** FM Alexander, The Use of the Self in the IRDEAT complete edition, p.420.
*** ibid.
**** ibid., p.418.

Impatient about results? Tips for a great year from Alexander and Caesari.

checklist

This week I’m continuing my mini-series inspired by the singing teacher Caesari’s warnings to singing students. Last week I talked about the dangers of unbridled enthusiasm. This week, we look at the second of Caesari’s warnings, that of being impatient about results:

Let the student beware, however, of three prominent evils:

  • Unbridled enthusiasm which leads to precipitancy and excesses;
  • Impatient expectation of rapid measurable results;
  • Discouragement in face of temporary or occasional failure.*

 

We’ll look first at why we want measurable results fast, then at why this is unrealistic. Finally, I’ll leave us with a couple of ideas to help counter our thirst for results.

 

Impatient about results: I want improvement, and I want it NOW!

On any new activity or goal we’re working on, or even if we’re working to improve something we’re already doing, the one thing we’re looking for is improvement.

If I take singing lessons, I want my singing to get better.

If I go to French classes, I want to come out after a few lessons with at least a smattering of French.

If I go running, I want to start feeling fitter.

But we don’t just want improvement. We don’t just want results. We want those results to be measurable, and we want that measurable improvement quickly. We suffer, to use Caesari’s words, impatient expectation of rapid measurable results.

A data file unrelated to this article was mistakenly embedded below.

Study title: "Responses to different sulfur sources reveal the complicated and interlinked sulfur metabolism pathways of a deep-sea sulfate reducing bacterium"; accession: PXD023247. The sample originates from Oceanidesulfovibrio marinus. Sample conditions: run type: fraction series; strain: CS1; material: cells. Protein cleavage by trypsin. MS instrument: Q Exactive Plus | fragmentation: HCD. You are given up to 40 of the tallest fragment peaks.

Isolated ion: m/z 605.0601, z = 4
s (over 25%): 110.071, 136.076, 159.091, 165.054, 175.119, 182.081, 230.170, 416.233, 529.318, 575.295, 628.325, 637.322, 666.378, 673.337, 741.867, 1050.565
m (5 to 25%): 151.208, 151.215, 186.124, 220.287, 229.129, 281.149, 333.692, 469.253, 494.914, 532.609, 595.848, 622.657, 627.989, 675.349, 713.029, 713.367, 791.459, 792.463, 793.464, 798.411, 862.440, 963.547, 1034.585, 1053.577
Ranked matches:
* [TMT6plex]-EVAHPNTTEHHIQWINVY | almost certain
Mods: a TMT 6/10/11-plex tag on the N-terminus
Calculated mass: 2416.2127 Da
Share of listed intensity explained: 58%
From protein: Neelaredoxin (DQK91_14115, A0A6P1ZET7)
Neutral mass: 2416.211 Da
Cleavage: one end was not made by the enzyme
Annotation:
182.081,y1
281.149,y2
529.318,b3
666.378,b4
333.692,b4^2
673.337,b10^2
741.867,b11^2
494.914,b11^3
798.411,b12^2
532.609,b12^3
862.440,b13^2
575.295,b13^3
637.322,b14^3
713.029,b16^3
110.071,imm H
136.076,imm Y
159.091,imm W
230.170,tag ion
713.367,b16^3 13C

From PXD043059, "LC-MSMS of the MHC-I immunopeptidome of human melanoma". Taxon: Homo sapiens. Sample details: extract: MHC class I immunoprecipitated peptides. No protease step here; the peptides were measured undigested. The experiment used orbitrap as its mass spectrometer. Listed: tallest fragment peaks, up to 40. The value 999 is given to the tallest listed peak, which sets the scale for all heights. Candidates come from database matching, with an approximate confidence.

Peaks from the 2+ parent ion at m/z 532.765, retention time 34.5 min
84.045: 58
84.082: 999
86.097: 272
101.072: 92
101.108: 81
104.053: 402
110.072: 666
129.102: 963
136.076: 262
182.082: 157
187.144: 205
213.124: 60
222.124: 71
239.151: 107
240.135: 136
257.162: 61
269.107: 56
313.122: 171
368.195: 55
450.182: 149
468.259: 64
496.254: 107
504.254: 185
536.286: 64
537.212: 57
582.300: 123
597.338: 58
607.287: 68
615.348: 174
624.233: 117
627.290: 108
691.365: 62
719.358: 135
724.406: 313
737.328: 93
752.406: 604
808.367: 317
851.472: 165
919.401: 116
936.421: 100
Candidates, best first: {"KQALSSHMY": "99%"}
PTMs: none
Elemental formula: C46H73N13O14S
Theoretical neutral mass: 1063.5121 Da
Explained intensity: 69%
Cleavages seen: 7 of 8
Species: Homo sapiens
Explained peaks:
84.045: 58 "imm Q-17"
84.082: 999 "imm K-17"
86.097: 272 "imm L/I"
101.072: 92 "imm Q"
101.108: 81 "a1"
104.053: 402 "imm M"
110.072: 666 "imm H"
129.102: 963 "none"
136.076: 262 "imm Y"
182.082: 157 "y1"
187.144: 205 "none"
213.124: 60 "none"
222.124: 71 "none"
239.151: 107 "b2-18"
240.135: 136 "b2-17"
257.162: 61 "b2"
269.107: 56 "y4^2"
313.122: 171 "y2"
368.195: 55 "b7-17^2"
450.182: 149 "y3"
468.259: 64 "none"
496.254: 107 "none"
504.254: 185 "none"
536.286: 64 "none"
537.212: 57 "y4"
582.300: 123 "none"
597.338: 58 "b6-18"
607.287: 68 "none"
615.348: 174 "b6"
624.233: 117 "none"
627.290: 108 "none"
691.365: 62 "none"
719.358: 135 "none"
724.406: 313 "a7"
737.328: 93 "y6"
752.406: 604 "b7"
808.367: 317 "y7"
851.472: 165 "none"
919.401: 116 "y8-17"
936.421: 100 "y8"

And life often just doesn’t work that way.

 

Why results (often) don’t come quickly.

Even if we are learning a whole new skill (as I did last year with tennis), we still are likely to have preconceptions about what the activity involves, how it is meant to be done, how successful we are likely to be, and what body parts we are going to have to use to do it. We are full of preconceptions.**

Part of learning anything is learning to give up what you think you know in order to take on board the ideas that you could never have dreamed of. And this is sometimes a hard task. We are almost preconditioned to hold on to the things we know – they are ours, we thought of them, and we like them. Letting go can be difficult. And yet this is what we must do.

Sometimes it will be fast. We will make terrific process.

Sometimes it is slow. It feels like it is taking forever. Sometimes I feel like I would rather chew my own foot off than have to wait any longer for improvement in the areas that I’m working on! But change comes. In its own time. And it probably won’t look anything like what you thought it would.